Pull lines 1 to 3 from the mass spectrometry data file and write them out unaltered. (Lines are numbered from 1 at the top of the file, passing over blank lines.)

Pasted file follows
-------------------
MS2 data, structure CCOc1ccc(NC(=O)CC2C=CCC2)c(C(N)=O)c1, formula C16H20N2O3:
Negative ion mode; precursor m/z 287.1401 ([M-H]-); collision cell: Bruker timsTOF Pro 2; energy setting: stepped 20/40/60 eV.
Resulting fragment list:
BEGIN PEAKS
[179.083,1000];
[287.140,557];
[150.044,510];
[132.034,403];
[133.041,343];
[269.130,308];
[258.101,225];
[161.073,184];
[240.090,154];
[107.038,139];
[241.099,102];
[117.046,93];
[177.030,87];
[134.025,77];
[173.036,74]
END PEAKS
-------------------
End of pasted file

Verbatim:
MS2 data, structure CCOc1ccc(NC(=O)CC2C=CCC2)c(C(N)=O)c1, formula C16H20N2O3:
Negative ion mode; precursor m/z 287.1401 ([M-H]-); collision cell: Bruker timsTOF Pro 2; energy setting: stepped 20/40/60 eV.
Resulting fragment list: